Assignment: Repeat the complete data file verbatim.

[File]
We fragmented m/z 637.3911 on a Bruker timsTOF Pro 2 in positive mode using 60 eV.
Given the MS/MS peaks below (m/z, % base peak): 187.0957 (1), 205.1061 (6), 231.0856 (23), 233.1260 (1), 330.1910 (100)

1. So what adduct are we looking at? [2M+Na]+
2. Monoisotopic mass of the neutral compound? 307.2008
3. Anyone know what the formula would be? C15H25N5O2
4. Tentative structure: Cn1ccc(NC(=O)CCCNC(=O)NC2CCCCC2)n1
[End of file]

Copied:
We fragmented m/z 637.3911 on a Bruker timsTOF Pro 2 in positive mode using 60 eV.
Given the MS/MS peaks below (m/z, % base peak): 187.0957 (1), 205.1061 (6), 231.0856 (23), 233.1260 (1), 330.1910 (100)

1. So what adduct are we looking at? [2M+Na]+
2. Monoisotopic mass of the neutral compound? 307.2008
3. Anyone know what the formula would be? C15H25N5O2
4. Tentative structure: Cn1ccc(NC(=O)CCCNC(=O)NC2CCCCC2)n1